Key of Life – TIFF 2012
There were a couple Japanese films at the festival this year, and I knew I’d see at least one. Of all of the options for some reason this wacky identity-switch comedy spoke to me. It seemed light-hearted enough to break up all the drama, so I added it to my list. It intrigued Chantelle enough to come too and it was the best decision. And while I don’t want to say too much because spoilers! I do want to urge everyone who loves intelligent comedy to watch this as soon as they can. I don’t know that it will ever get any sort of release internationally, but I will hold out hope for at least a subtitled DVD copy. It’s been a long time since the credits have rolled on a movie and I’ve realized that it’s just…perfect.
A young man has failed at life, and then fails at suicide. He grudgingly decided to clean himself up at the local bathhouse instead of trying again, and it is there that his fortunes change. A hard-faced assassin comes to the bathhouse fresh off a job and suffers an amnesia-causing accident. The young man, in a moment of desperation, decides to seize the opportunity to start life over. But taking over the life of a stranger has more catches than you’d expect, especially of the man you’re impersonating has enemies.
Screwball as this sounds, Key Of Life is truly one of the more intelligent comedies I’ve seen in some time. It’s actually a love story, and a message about finding your own path separate from the demands and expectations of others. It has twists and turns and reveals that are delightful. On paper it seems like an echo of stories that have come before, but it is fresh and original.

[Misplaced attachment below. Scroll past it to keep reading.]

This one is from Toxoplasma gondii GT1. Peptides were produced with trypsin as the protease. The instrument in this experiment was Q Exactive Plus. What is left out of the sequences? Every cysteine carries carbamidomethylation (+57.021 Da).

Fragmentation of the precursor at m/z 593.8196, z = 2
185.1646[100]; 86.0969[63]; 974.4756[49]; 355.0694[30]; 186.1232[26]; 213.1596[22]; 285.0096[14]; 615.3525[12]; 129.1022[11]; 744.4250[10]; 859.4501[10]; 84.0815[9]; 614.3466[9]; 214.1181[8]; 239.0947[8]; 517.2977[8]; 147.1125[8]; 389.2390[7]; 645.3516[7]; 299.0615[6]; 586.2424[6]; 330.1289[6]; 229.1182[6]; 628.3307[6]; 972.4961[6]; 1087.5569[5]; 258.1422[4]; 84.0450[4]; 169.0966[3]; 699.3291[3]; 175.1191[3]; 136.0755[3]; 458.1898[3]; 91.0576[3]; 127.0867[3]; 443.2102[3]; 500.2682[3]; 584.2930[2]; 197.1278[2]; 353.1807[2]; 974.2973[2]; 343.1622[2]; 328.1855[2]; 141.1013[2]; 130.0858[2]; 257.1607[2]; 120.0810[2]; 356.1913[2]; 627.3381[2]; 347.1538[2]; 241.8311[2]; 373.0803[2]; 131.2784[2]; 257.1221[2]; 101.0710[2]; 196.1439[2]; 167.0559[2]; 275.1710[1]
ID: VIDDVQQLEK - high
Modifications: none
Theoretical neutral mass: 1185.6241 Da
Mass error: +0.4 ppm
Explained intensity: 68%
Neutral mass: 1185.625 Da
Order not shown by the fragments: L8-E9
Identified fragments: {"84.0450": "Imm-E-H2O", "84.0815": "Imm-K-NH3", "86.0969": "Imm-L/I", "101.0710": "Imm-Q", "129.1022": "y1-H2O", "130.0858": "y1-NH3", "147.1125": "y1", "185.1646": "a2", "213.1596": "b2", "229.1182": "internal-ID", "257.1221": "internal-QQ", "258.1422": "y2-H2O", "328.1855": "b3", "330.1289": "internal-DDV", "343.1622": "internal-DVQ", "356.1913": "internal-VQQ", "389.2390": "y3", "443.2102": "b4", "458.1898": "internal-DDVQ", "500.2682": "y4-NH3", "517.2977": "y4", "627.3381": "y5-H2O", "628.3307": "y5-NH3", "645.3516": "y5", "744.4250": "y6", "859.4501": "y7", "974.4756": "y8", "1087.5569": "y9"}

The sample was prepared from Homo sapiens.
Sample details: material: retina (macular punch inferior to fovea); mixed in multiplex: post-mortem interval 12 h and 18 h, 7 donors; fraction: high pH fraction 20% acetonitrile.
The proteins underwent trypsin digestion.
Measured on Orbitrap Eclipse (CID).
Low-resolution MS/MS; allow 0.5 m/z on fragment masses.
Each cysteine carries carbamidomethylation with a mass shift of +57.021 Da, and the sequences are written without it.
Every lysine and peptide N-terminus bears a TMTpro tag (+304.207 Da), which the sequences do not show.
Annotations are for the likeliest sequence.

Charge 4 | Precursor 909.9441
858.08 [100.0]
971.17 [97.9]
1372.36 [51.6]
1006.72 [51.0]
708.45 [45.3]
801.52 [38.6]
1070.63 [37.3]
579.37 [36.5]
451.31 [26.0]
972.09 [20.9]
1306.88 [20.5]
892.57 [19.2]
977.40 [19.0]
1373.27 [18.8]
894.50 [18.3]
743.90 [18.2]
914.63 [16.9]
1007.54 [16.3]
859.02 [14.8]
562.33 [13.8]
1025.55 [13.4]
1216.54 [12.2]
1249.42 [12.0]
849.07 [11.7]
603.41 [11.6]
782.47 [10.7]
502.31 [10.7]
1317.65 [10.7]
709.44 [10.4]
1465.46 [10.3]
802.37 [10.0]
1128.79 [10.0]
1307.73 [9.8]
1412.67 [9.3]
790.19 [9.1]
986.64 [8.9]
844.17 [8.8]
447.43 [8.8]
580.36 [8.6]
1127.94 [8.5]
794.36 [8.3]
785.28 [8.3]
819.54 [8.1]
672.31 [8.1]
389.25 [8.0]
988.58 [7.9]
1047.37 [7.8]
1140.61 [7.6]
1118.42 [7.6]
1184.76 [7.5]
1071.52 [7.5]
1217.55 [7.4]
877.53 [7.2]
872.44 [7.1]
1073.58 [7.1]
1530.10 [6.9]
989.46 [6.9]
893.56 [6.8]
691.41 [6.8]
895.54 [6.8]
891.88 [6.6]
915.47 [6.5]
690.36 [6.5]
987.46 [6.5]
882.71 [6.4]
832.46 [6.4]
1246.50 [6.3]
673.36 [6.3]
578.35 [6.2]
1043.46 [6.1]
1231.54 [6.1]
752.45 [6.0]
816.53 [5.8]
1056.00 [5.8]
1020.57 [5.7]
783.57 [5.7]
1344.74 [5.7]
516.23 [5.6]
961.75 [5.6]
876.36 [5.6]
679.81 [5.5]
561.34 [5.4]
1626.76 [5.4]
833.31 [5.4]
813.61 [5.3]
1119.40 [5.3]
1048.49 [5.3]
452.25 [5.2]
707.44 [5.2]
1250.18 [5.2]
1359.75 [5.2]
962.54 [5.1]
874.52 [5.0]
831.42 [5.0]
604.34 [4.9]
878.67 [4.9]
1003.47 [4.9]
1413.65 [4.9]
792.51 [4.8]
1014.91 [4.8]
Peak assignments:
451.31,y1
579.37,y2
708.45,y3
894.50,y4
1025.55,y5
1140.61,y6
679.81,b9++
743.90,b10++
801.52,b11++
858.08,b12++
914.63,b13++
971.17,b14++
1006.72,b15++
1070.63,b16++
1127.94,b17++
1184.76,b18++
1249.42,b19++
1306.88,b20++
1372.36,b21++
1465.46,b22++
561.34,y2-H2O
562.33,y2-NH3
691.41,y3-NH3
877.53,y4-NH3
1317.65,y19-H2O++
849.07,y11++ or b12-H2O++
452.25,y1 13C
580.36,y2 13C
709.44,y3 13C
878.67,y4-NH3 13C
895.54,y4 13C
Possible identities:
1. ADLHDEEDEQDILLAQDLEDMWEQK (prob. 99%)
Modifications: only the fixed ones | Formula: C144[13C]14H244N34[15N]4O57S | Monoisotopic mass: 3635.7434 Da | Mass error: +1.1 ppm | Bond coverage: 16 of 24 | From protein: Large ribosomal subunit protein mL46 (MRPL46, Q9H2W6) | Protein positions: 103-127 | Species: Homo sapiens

Key Of Life’s original title more closely translates as “The Method/Secret of the Key Thief”. The main characters, due to the identify confusion, believe themselves to be true students of the Method school of acting, which serves as a wonderful commentary on how one’s life is what they make it, by living it fully. The message is subtle though, and doesn’t bludgeon you. The female lead and love interest is the most constrained by her life and its conditions. She struggles to fit into a plan society and family seem to have laid out for her, but adopting it as a mission. And it is only with her own realization that she can be free that the film’s catharsis can be reached.
Director Kenji Uchida was also the writer, and it shows. Every comedic and dramatic beat is timed perfectly, and he did a wonderful job of eliciting the actors’ performances. He said that he’s been working on this story for years, going through 5 different versions of the script before settling on the one that made it to the screen. On the one hand I’m curious to see those other versions. But I can also recognize that what I watched was a truly perfect movie, and be thankful for having seen it.